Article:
The Verdigris river rises in the Coal Measures proper not far from the southern limit of the Neosho drainage area. Its direction in the state is almost south. It has cut its channel through the Garnett limestone, the Iola limestone, and the Independence limestone, and has reached its base level almost to its source. From Benedict almost to Neodesha the Iola limestone serves as a protection for the bluffs on both sides of the river, while below this they cap the bluffs on the west to almost opposite Independence. The height of the bluffs throughout this distance gradually increases to the south; at Benedict they are about 75 feet high, while near Neodesha they are nearly 200. Below Neodesha the river reaches the Independence limestone, and the Thayer shales permit the eastern bluff to recede from the river in a gentle manner similar to the eastern bluff of the Neosho at Oswego, while the Iola limestone causes the western bluff to be almost precipitous, but it has receded six miles or more from the river. Farther below, where the river has cut its channel through the Independence limestone, the bluffs protected by the Iola limestone gradually assume positions farther to the west of the river, so that at Independence they are four or five miles away. The elevation of the Independence limestone is but a little above the base level of the river at Independence, so that the river valley practically reaches to the surface of the Independence limestone, producing a sequence of conditions similar to those described for the Pottawatomie river valley between Lane and Osawatomie.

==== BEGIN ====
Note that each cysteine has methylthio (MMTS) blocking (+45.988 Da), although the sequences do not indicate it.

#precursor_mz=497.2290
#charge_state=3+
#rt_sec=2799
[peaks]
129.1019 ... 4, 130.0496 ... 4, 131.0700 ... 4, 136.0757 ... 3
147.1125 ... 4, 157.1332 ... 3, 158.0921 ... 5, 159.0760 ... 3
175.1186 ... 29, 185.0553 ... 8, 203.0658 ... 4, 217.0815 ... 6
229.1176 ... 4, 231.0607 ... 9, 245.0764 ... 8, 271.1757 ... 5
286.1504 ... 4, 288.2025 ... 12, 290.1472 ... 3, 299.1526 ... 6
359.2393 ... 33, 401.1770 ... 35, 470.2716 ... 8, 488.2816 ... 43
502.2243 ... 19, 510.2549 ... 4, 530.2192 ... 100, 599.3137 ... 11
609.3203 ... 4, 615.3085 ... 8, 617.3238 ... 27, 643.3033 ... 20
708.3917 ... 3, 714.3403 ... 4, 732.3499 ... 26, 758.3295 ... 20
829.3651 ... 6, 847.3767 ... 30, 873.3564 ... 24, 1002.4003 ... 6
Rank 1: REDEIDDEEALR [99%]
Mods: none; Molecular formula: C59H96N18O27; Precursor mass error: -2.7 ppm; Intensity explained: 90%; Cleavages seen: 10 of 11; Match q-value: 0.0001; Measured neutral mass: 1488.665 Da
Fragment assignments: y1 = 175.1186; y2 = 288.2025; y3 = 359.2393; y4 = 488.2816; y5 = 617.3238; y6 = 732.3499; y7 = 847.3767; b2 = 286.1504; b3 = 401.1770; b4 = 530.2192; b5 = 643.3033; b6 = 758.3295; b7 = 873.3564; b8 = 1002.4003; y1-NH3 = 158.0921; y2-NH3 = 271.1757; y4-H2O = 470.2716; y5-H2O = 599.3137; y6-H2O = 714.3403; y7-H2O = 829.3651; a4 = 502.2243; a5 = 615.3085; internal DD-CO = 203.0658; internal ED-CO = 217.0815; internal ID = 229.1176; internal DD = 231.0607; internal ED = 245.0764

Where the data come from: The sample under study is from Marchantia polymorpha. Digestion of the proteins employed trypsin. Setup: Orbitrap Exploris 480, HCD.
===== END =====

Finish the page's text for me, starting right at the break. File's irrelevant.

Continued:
Areal Topography